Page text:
Woman tells tale of hope at Weengallon Pink Ladies Day

MY STRONG MUMMY: Peter, James, Pamela, Harry and Ivy Schramm at the launch of Pamela's book My Strong Mummy in Goondiwindi.
MY STRONG MUMMY: Peter, James, Pamela, Harry and Ivy Schramm at the launch of Pamela's book My Strong Mummy in Goondiwindi. Contributed

HOW do you tell your three young children that you've been diagnosed with breast cancer?

How do you prepare them for the pain and suffering you will endure during five and a half months of chemo and seven weeks of radium?

For North Star mother Pamela Schramm that situation led to the launch of her children's book My Strong Mummy to guide others facing the same dilemma with positivity and hope.

Addressing 600 women at the 2016 Weengallon Racing Pink Ladies Day on Wednesday, Pamela explained that at the time of her diagnosis in April 2015 she was 40 years old, her boys James and Harry were six and four and her daughter Ivy was just eight months old.

For Pamela and her husband Peter, telling the children raised huge issues as they'd lost Peter's mother Janet to metastatic melanoma the year before.

"We didn't say I had cancer straight out because they'd just lost their grandmother to cancer and at the time we hadn't explained there were different cancers. We were worried they would think I was going to die too,” Pamela recalls.

"So initially we just said I had a lump that needed to be removed and I needed the medication to make sure it was gone.”

That first period of time was fraught with anxiety for Pamela and Peter.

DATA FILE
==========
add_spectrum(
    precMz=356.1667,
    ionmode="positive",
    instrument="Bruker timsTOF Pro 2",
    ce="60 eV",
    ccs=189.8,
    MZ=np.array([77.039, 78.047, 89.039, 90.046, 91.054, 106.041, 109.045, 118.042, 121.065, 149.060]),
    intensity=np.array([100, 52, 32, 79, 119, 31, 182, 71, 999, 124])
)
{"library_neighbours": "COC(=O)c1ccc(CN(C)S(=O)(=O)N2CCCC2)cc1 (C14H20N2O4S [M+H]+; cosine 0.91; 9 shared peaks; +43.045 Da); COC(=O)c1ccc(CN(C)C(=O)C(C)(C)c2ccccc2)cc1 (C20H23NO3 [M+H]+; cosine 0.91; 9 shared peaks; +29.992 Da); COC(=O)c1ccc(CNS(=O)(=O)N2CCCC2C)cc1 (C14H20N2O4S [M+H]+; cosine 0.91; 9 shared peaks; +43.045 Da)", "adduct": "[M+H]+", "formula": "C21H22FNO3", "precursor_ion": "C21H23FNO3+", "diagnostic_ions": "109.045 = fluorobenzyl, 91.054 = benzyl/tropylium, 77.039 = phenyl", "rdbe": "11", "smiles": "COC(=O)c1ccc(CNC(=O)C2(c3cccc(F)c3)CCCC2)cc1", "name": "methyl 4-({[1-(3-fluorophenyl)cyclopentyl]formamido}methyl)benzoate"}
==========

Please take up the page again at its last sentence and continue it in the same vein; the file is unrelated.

Having had a melanoma removed from her right shoulder during her last pregnancy, Pamela was initially misdiagnosed with melanoma cancer, which can't be treated.

"It actually turned out to be good news when the specialist rang and said I had a very rare and aggressive breast cancer called metaplastic breast cancer.”

Pamela was one of just 20 women in Australia with this form of breast cancer.

"They told me not to Google it because there is no accurate information at all and anyone who Googles it would have me dead and buried,” she laughed.

"The upside was it responds to chemotherapy.”

In hospital Pamela's breast- care nurse gave her a little brochure on how to explain your cancer treatment to your children.

"The brochure was black and white and morbid, saying 'I hope to be there when you finish school,' 'I hope to see you get married'. It was all very negative,” she said.

"I cried in hospital all night after reading it, thinking how can I read that to the kids?”

Pamela began writing her own story for her children.

"The steroids I was given after chemo meant I would wake up at 2am and that's when I would write. It gave me a focus.”

Friends encouraged her to share her book, setting up a GoFundMe account to finance the publishing.

Her mother, Joy Dill, began illustrating the story and My Strong Mummy was launched in March.

The books sell for $15, with all proceeds going to Breast Cancer Network Australia and $1000 to Mummy's Wish Foundation.

Two months later Pamela was given the news that she was cancer free. Now she lives with the dread of the cancer coming back.

Pamela has overhauled her lifestyle trying desperately to be fit and healthy.

Her voice breaks. "The problem is, even fit and healthy people get cancer.”

"Life goes on and you have to try to forget about every little lump and bump, cough and headache and not fear that it's the cancer returning.”

She takes a deep breath and focuses on the positive.

"The love and support I've had from family, friends and strangers has given me so much strength and really makes you realise how many amazing, caring people are out there.”

Photos from the 2016 Weengallon Pink Ladies Day will be in next week's Rural Weekly.

Topics:  toowoomba weengallon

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